“More than that, the mustard seed knows that its destiny as a mustard plant comes at great personal cost. For the seed to become a plant, the seed must be broken apart, and yet the seed has faith that even in its own breaking and death, a magnificent plant will grow. We rarely think like that. When the breaking times come for us, that is when we tend to think God has gone on vacation without us...that we are being punished or abandoned or that people have lied to us about there even being a God. When we are breaking, we often stop believing in the plant that is to come. Not so the mustard seed. The mustard seed gives itself to the ground, to the breaking, to the death; completely confident that something incredible is going to come of it.”
Let us give ourselves to something incredible! Let us change the world together! This is faith, this is trust, this is power, this is tapping into the Divine Energy available to each person! Let us start asking each other, “How have you changed the world today?”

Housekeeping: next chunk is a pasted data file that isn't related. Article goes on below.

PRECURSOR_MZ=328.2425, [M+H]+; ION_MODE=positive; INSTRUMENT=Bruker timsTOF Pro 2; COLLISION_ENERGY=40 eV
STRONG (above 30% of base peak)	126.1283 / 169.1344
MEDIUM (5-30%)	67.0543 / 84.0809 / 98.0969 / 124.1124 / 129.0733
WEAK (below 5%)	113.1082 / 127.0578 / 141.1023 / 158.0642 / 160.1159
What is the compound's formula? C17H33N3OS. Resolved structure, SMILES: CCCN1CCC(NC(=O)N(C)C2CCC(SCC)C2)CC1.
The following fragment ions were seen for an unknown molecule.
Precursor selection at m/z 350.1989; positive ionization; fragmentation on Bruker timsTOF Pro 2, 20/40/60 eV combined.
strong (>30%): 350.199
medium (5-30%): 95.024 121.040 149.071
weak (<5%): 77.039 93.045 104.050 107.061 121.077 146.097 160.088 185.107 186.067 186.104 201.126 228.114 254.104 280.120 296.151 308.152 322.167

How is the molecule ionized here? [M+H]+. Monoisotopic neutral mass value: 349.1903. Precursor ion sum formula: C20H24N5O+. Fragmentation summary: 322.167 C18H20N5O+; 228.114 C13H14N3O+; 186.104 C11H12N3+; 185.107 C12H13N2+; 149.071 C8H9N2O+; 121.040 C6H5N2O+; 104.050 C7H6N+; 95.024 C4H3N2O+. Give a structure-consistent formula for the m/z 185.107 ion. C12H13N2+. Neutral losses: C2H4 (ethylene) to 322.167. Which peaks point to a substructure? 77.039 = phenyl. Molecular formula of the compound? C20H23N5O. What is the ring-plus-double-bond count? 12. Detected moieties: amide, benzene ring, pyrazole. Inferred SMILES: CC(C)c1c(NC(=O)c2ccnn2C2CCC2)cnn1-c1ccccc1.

Some of us already think that’s a crazy idea. Others find ourselves on the defensive. But some of us have an answer at the ready: “I resolved a dispute with my neighbor.” “I said no thanks, I won’t use plastic bags.” “I smiled at the waiter and told him what a great job he was doing.” “I contacted my state rep about anti-bullying legislation.” “I dropped off food at Christian Neighbors.” “I took part in Occupy West Michigan.”
Robert Greenleaf, author of the classic book Servant Leadership, makes us aware of how many mustard seeds never get planted and mountains never get moved by reminding us that the problem is
“Not evil people. Not stupid people. Not apathetic people. Not the 'system’....The real enemy is fuzzy thinking on the part of good, intelligent, vital people, and their failure to lead. Too many of us settle for being critics and experts. There is too much intellectual wheel spinning, too much retreating into research, too little preparation for and willingness to undertake the hard and high risk tasks of building better institutions in an imperfect world, too little disposition to see the problem as residing “in here” and not “out there.” In short, the enemy is good people who have the potential to lead but do not lead. They suffer; society suffers.”
The solution is you: good people who have the potential and do lead, by words and actions. The solution is taking the mustard seeds out of the packets, out of the jars, and out into the world. Be planted. Take action for good. Discover the Divine Energy, the Power, that awaits. Relish the joy of moving mountains. Together, with faith, we can do it!